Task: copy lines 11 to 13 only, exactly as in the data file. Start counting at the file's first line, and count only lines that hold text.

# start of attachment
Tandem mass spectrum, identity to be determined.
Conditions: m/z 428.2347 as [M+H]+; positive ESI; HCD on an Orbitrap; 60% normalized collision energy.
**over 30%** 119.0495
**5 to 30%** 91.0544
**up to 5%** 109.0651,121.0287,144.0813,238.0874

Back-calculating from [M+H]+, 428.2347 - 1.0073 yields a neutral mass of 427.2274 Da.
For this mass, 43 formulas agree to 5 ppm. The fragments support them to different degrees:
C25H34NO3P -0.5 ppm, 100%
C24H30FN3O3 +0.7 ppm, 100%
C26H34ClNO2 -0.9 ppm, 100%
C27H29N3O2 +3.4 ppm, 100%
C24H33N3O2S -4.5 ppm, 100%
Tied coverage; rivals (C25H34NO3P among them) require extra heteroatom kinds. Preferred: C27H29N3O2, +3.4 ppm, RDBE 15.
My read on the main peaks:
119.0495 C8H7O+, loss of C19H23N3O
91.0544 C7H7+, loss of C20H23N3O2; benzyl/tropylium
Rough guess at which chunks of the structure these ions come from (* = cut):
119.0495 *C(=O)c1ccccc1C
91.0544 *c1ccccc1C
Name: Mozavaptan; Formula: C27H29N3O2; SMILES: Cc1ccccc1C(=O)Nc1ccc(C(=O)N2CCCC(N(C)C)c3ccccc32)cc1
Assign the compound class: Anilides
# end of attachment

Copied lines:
C27H29N3O2 +3.4 ppm, 100%
C24H33N3O2S -4.5 ppm, 100%
Tied coverage; rivals (C25H34NO3P among them) require extra heteroatom kinds. Preferred: C27H29N3O2, +3.4 ppm, RDBE 15.